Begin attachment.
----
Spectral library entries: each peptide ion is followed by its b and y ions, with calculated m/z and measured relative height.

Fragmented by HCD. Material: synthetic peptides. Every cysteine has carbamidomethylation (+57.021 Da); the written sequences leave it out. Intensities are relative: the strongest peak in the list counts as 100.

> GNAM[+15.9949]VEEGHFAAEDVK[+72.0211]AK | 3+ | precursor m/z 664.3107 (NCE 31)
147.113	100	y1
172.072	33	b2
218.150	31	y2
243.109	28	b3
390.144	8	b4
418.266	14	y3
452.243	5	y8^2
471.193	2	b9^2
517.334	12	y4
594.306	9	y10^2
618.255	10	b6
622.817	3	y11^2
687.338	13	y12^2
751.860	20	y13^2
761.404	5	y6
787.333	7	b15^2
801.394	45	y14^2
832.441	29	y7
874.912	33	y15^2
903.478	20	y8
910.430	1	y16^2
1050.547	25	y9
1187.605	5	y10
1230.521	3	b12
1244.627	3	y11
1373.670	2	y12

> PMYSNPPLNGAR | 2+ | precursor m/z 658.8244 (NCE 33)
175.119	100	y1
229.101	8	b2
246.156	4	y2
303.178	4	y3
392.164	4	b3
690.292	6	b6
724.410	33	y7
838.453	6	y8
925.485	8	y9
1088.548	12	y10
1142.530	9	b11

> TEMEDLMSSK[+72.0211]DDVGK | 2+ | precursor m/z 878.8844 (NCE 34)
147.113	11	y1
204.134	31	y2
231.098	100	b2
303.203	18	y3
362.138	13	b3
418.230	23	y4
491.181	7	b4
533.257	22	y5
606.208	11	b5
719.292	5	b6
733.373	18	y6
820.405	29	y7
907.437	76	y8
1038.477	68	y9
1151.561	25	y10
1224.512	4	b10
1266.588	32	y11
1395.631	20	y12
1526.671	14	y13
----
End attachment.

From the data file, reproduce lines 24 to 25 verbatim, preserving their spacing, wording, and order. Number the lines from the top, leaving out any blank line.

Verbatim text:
910.430	1	y16^2
1050.547	25	y9